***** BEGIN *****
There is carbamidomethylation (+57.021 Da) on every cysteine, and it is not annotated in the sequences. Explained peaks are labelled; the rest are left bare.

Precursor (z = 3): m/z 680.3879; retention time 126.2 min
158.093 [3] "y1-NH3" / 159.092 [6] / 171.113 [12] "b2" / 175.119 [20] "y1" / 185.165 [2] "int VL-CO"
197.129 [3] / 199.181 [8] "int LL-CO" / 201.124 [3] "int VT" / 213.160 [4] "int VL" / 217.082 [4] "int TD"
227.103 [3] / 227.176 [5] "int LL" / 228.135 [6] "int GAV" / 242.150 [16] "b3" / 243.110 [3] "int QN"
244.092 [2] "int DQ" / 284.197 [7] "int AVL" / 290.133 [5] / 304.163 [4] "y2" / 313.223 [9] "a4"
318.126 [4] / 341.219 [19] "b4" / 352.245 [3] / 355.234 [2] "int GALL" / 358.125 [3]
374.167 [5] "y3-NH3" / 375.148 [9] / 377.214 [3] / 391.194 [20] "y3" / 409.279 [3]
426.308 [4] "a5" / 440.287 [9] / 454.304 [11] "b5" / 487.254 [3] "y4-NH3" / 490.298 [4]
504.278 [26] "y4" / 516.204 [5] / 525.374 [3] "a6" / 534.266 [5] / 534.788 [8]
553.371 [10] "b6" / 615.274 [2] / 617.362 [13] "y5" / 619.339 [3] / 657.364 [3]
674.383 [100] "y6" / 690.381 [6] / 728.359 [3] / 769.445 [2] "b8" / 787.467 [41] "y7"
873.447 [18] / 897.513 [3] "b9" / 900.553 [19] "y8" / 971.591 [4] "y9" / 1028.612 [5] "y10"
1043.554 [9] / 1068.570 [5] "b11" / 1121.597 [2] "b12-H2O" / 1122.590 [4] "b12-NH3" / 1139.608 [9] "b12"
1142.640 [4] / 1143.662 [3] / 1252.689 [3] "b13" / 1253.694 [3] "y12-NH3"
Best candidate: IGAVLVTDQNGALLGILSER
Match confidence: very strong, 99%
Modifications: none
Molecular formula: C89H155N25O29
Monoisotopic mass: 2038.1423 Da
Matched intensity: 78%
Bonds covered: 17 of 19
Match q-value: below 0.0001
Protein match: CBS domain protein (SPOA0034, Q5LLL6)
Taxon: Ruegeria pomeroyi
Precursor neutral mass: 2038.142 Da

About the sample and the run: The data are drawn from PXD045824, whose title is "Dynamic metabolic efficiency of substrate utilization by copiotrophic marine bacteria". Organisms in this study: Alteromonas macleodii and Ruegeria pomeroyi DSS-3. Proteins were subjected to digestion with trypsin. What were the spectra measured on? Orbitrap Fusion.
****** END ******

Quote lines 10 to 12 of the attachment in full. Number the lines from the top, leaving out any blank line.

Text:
504.278 [26] "y4" / 516.204 [5] / 525.374 [3] "a6" / 534.266 [5] / 534.788 [8]
553.371 [10] "b6" / 615.274 [2] / 617.362 [13] "y5" / 619.339 [3] / 657.364 [3]
674.383 [100] "y6" / 690.381 [6] / 728.359 [3] / 769.445 [2] "b8" / 787.467 [41] "y7"